For most people yoga begins with the practice of postures. We “do yoga” when we roll out the mat and engage in some form of physical exercise.
The Yoga-Sutra tells us that to practice yoga is to act consciously, with deliberate intention. Action (karma) includes what we do but also what we think and what we say. Therefore, a complete definition of yoga should encompass this parameter, as it applies to most aspects of life. The Yoga-Sutra calls this Kriya-Yoga – the Yoga of Action.
But how do we practice like this, “beyond the mat”? Can we really be conscious of the way we act, all the time? Is it necessary to add a spiritual belief to asana practice? to chant “om”? In other words, how does yoga practice become more profound?
Step 1 – Mindfulness in practice
Besides attending group classes, practising your own program on a daily basis requires commitment and discipline. The Yoga-Sutra calls it tapas, the effort to make practice a part of daily life. It may include a number of things: postures, conscious breathing exercises, sounds, visualisations, hand placements, gestures… but also a balanced diet and good company, amongst other things. Ideally in personal practice you only do what is suitable for you. Group classes have many benefits for general health and are very good to promote a sense of well-being, but the potential of self-discovery is limited within a group. Everyone tends to follow the same routine at more or less the same pace. The general idea is that everyone has to fit in, more or less like forcing a round peg into a square hole. Self-practice, on the other hand, is like slipping on a tailor-made suit. You only do what is appropriate for you. It does not mean that you only do what you find easy, far from it.
How do you work out the difference between what is useful and what is easy? Of course, you can pick postures and breathing exercises by yourself, but it is advisable to ask a senior teacher for a tailored program. In choosing by yourself you may end up doing only what feeds your negative tendencies. For example, it is common for hyperactive students to enjoy dynamic sequences with lots of movements, without realising that this kind of practice makes their mind even more agitated. Therein lies the big question of what we can do, versus what we should do.
Step 2 – Observe
In this case, observing does not consist in watching the external form of your postures in a mirror, but in perceiving the holistic effect of your program. Writing a journal after the practice is a good way to record what came up while doing it but also how you felt after it. Sharing with your mentor or a close friend is also helpful.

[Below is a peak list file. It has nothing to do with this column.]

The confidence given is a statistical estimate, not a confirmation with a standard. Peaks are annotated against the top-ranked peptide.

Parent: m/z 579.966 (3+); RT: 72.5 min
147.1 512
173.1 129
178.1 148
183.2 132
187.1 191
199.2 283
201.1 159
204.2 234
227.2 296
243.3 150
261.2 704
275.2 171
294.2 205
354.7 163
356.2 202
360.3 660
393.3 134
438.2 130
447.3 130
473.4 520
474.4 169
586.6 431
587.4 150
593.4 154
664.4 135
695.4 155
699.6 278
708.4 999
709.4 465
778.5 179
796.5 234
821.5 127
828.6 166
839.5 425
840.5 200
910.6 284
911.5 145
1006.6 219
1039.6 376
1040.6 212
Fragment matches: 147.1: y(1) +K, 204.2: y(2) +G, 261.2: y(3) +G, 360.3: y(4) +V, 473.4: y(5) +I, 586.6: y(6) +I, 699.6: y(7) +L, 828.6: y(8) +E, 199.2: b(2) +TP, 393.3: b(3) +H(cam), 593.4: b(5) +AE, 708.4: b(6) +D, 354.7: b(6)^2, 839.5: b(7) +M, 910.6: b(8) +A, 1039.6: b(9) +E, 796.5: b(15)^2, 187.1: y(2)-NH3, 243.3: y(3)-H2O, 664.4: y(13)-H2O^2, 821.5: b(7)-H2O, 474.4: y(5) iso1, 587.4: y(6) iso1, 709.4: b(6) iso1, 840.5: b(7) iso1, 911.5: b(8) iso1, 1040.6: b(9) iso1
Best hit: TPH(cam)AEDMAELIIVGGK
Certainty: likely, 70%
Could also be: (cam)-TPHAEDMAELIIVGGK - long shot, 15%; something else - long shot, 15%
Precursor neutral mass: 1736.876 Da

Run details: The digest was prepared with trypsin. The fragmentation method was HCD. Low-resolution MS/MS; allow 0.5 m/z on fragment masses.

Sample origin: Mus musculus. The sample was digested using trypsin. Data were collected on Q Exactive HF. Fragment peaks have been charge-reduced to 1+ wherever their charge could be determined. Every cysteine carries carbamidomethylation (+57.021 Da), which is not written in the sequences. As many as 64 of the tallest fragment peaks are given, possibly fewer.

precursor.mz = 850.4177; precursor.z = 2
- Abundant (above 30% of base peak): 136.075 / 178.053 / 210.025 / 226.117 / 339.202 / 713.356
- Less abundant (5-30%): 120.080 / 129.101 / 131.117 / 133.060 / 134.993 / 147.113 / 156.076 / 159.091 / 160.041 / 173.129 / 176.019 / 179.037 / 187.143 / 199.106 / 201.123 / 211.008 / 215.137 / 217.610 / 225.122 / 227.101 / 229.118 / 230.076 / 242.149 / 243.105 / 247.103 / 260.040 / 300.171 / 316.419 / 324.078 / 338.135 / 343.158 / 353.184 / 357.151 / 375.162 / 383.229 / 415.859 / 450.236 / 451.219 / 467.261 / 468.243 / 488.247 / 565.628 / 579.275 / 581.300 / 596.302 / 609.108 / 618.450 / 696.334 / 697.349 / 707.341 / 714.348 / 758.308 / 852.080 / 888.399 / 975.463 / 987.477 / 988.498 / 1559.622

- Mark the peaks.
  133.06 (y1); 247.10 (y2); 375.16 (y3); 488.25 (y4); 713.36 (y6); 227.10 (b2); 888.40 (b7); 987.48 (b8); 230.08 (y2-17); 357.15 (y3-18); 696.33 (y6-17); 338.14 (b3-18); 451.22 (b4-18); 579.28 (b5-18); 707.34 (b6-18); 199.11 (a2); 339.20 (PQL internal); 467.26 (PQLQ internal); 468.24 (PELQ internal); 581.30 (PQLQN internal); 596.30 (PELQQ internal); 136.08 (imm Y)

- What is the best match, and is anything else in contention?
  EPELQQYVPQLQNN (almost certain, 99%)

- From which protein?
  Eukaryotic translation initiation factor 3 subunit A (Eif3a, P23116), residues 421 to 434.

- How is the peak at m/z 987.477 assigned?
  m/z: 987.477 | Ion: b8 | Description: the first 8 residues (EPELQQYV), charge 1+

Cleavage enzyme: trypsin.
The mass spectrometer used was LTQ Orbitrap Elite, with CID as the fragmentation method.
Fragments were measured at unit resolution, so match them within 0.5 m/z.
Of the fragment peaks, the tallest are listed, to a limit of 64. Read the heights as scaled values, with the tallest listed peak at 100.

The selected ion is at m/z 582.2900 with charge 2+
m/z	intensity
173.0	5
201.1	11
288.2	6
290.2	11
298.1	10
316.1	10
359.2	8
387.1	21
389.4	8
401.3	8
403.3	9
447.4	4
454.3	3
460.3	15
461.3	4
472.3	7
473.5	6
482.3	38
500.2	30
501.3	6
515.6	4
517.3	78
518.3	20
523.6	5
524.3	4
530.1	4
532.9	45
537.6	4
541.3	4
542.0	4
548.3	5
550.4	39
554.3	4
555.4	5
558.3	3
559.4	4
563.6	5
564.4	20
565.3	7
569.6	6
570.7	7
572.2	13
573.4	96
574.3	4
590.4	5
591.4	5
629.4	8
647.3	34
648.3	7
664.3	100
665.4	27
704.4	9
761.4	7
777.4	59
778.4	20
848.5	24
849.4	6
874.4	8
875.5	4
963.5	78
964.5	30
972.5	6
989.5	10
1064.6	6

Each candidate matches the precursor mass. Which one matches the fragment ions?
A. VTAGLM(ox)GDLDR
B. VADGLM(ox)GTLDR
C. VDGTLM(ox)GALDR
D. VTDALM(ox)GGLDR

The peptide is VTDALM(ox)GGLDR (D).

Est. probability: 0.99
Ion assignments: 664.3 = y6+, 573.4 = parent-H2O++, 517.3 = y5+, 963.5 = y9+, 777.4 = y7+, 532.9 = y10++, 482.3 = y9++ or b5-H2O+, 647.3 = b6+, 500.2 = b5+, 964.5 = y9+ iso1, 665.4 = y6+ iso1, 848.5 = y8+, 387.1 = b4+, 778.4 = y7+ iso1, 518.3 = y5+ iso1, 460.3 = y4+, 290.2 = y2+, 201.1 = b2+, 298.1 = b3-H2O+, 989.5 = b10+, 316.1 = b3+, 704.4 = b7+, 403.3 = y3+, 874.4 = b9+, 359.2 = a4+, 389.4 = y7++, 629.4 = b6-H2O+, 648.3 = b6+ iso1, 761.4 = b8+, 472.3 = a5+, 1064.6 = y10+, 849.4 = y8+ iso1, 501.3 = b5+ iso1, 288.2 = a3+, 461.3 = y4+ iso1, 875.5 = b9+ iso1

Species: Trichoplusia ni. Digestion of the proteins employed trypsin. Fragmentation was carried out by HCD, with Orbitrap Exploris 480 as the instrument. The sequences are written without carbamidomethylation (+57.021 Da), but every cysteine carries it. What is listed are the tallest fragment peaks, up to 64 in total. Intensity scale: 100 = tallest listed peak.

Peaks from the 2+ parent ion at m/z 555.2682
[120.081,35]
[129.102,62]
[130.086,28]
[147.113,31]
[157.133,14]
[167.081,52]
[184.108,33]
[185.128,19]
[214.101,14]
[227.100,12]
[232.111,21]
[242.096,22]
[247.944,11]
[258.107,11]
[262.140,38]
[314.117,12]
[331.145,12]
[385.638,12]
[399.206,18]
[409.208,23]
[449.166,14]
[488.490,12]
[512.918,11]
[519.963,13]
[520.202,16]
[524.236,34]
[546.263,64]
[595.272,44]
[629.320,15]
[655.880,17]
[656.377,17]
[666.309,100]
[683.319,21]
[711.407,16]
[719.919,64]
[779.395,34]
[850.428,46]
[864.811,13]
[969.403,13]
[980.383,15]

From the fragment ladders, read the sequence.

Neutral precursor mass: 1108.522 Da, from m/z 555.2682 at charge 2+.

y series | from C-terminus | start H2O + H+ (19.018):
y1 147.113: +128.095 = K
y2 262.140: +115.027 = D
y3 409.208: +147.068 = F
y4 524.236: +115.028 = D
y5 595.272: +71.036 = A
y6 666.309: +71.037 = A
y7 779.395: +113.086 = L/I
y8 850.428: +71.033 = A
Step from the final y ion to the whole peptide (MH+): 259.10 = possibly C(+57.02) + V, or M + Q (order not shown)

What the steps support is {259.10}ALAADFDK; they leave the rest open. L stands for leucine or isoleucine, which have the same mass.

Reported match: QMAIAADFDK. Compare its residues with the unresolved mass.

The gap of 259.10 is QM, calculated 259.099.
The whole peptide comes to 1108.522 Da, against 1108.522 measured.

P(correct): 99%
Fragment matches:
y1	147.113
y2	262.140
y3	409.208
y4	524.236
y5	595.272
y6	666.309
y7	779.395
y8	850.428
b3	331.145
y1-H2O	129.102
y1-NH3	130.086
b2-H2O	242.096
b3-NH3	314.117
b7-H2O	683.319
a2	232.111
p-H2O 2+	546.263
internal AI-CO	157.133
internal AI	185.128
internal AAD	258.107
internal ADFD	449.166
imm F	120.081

Practicing on your own creates a range of experiences: there are moments of focus and moments of distraction; feelings of peace, boredom, anger, and so forth. These may all happen during a one-hour session, or within a few days of doing the same program daily. Of course, you may also swing between different mental states in a group class, but you are more likely to feel their manifestation when you are in your own company.
Working with the body also has the potential to trigger unconscious memories buried in past experiences, so besides the physical sensations there might also be emotions that pop up unexpectedly. This self-enquiry is a cornerstone of the practice. The Yoga-Sutra calls it svadhyaya, literally “investigating yourself”.
The practice mirrors your qualities, flaws and habits, so there is no need to look at yourself in a mirror. You focus on your experience, rather than on what your body looks like. You gradually become aware of the function of the postures rather than their form, or what they might look like on a photo.
Step 3 – Reflect
To reflect is to search for solutions or examine the many sides of the same object. To meditate is to focus our attention on one thing and sustain this attention for some time. In this regard meditation and reflection are one and the same.